The forecast of public moods in Russia should also take into account the mentality of the Russian people, since large-scale protests are mostly sourced by deteriorated social environment and, in particular, growing frustration caused by the gap between the reality and people’s expectations. Expectations for reviving imperial grandeur dominate the public consciousness, which has to do not with the economic might, but the sense of belonging to a great and vast empire. The current government of Russia has regularly fueled and taken advantage of these feelings, including for the purpose of cementing their popularity. Accordingly, public disappointment and frustration of expectations will boost protest sentiments, and will entail economically-motivated pressure of the Russians on the government.
In this context, it should be borne in mind that irrespective of Russia’s historical background, periods and circumstances, transformations of political culture, shifting political processes in the Russian society and geopolitical factor, decentralization attempts in Muscovia/ or Russian state or its derivatives have one more thing in common: all of them were preceded by failures on the international arena.
As of today, there are no grounds for claiming success of Russia in international politics. But propaganda which gives an illusion of success proves efficient only inside the country. At the same time, another failure in international politics, in particular with regard to Russian aggression against Ukraine, confrontation with the West on the whole, or with regard to Syria, could inflict a powerful psychological blow on popular imperial sentiments, accompanied by severe internal political consequences.
In addition to economic difficulties, social and political tensions, and foreign policy defeats, disintegration sentiments can be stirred up by decreased influence of the federal centre and its not so efficient functioning; sharpening contradictions between the interests of the federal and regional elite; raised awareness among certain national groups being part of the Russian Federation, of intentional suppression of their ethnic identity; as well as strengthened aggressiveness in the society, that is largely encouraged by the state etc.
It is rather difficult to predict which catalysts and under which circumstances will play a decisive role in enhancing disintegration tendencies. And it is not only because of a different logic prevailing in the Russian public consciousness, but because each subject of the Russian Federation responds to abovementioned and other factors differently. Therefore, given the abovementioned arguments, protest moods and sentiments can considerably differ from region to region, both in terms of format and duration.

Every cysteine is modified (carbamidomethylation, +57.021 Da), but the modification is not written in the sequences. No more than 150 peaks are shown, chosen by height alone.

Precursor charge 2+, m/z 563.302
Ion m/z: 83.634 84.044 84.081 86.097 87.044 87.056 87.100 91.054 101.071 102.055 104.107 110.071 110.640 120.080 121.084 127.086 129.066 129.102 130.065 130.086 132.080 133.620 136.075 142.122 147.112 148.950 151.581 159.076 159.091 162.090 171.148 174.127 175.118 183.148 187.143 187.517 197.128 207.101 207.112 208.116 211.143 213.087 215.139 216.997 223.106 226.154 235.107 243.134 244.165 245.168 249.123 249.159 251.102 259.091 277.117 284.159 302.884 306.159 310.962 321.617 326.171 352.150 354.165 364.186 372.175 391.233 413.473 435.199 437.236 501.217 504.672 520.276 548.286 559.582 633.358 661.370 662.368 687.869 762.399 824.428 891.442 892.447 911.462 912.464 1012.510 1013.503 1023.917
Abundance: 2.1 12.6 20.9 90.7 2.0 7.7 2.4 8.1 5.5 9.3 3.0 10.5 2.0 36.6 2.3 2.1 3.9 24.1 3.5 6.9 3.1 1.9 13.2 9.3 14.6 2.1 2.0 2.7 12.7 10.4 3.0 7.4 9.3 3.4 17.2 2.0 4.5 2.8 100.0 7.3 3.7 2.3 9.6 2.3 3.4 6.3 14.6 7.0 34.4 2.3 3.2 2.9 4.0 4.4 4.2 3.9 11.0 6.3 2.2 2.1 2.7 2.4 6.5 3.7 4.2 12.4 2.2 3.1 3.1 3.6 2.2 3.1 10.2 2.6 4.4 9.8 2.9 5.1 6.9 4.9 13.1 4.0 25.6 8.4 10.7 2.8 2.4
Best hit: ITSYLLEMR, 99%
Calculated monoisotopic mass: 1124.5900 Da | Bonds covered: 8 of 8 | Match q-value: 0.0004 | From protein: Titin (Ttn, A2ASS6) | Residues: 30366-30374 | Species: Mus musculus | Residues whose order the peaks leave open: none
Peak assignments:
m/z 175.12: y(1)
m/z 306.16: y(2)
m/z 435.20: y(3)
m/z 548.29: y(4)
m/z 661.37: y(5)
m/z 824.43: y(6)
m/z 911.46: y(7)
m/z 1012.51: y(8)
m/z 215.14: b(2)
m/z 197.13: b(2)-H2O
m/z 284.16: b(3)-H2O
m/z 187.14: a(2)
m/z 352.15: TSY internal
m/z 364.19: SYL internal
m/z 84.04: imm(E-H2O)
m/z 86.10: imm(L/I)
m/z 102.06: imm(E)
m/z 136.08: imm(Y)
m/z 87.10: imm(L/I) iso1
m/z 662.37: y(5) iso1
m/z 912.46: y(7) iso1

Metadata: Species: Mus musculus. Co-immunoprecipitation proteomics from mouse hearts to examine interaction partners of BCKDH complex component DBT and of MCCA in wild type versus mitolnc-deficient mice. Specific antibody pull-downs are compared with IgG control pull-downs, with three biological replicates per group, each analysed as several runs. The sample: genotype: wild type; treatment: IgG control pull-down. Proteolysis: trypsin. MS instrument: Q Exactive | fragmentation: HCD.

While analyzing and assessing the probability of disintegration tendencies and protest moods in the Russian society, it is important to take into consideration measures undertaken by the government in an attempt to prevent and neutralize them. There are plenty of them. These are ideological, information, psychological, legal, financial, personnel, judicial, suppressive, repressive, terrorist and other tools. As of today, these means have proved efficient, but not for hundred percent. In general, the present system of restraint of centrifugal tendencies is stronger than the disintegration factors in Russia.
Among other factors influencing Russian statehood stability are its reforms. Political forces realize the necessity of reforms, and the struggle among groups with alternative views on the directions for reforming, as well as worsening social and economic situation inside the country boost chances for reformation.
At the same time, the effects of such reforms are likely to prove otherwise than expectations, and become destabilizing.
First, Russian imitation of democracy can result in nothing but imitation of reforms. Therefore, it will be a great loss of resources and time. Besides, the society will suffer further decline in standards of living, and, as a result, lose respect for the government etc.
Second, introduction of real, even decorative reforms in the country may lead to unexpected and unpredictable outcome, up to the breakup of the country (it is presumed to be a “soft” effect judging by the Perestroika period). But, looking back at the USSR experience, the government is would do their best not to let this lesson of history repeat whatever the situation might be.